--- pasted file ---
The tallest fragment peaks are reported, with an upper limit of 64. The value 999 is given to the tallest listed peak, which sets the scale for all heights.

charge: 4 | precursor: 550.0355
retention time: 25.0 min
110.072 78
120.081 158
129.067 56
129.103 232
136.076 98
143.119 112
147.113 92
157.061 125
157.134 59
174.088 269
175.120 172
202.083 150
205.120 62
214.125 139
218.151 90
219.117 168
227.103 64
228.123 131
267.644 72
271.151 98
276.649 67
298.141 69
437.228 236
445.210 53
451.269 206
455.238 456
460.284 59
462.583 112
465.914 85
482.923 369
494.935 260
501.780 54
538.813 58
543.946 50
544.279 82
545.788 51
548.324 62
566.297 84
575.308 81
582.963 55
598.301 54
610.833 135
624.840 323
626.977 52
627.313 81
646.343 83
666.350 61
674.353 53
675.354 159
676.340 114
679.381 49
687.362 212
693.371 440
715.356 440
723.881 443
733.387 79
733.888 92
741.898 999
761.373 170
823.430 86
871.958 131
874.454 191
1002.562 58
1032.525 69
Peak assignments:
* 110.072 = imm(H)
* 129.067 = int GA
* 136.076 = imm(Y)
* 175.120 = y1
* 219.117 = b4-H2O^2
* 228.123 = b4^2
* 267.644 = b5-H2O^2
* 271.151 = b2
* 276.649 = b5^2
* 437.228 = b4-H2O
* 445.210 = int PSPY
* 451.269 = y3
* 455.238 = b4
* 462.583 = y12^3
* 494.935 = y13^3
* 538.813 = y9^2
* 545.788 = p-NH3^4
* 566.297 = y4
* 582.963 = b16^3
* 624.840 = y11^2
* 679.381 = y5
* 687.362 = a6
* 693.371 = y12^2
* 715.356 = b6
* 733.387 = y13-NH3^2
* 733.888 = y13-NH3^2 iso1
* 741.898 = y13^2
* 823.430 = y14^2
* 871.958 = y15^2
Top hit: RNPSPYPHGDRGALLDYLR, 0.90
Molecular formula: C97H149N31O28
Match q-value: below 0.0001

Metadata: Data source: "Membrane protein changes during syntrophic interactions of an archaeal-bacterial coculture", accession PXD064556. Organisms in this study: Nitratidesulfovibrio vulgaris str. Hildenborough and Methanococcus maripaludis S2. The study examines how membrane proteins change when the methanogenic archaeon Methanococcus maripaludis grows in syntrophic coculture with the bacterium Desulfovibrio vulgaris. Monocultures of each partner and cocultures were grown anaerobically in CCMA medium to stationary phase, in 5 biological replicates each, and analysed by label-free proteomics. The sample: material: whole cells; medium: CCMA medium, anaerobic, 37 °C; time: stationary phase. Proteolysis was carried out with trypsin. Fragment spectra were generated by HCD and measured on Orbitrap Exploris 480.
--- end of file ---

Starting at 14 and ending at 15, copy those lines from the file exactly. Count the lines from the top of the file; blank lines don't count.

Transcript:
175.120 172
202.083 150